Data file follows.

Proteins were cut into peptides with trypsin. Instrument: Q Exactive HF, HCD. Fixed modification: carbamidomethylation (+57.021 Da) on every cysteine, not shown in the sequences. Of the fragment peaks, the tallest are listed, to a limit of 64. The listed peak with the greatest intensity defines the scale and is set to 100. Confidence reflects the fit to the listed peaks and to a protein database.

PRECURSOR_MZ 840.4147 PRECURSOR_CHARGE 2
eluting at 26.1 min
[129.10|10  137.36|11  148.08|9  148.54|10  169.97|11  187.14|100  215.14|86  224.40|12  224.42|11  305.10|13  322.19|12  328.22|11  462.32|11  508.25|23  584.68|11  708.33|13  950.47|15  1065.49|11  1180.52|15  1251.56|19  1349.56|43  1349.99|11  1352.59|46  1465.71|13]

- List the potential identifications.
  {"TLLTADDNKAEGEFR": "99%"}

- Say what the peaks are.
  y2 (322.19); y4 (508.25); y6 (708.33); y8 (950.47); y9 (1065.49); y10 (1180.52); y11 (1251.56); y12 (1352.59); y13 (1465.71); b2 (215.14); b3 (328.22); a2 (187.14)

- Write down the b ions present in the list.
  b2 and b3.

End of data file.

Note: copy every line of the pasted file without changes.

Proteins were cut into peptides with trypsin. Instrument: Q Exactive HF, HCD. Fixed modification: carbamidomethylation (+57.021 Da) on every cysteine, not shown in the sequences. Of the fragment peaks, the tallest are listed, to a limit of 64. The listed peak with the greatest intensity defines the scale and is set to 100. Confidence reflects the fit to the listed peaks and to a protein database.

PRECURSOR_MZ 840.4147 PRECURSOR_CHARGE 2
eluting at 26.1 min
[129.10|10  137.36|11  148.08|9  148.54|10  169.97|11  187.14|100  215.14|86  224.40|12  224.42|11  305.10|13  322.19|12  328.22|11  462.32|11  508.25|23  584.68|11  708.33|13  950.47|15  1065.49|11  1180.52|15  1251.56|19  1349.56|43  1349.99|11  1352.59|46  1465.71|13]

- List the potential identifications.
  {"TLLTADDNKAEGEFR": "99%"}

- Say what the peaks are.
  y2 (322.19); y4 (508.25); y6 (708.33); y8 (950.47); y9 (1065.49); y10 (1180.52); y11 (1251.56); y12 (1352.59); y13 (1465.71); b2 (215.14); b3 (328.22); a2 (187.14)

- Write down the b ions present in the list.
  b2 and b3.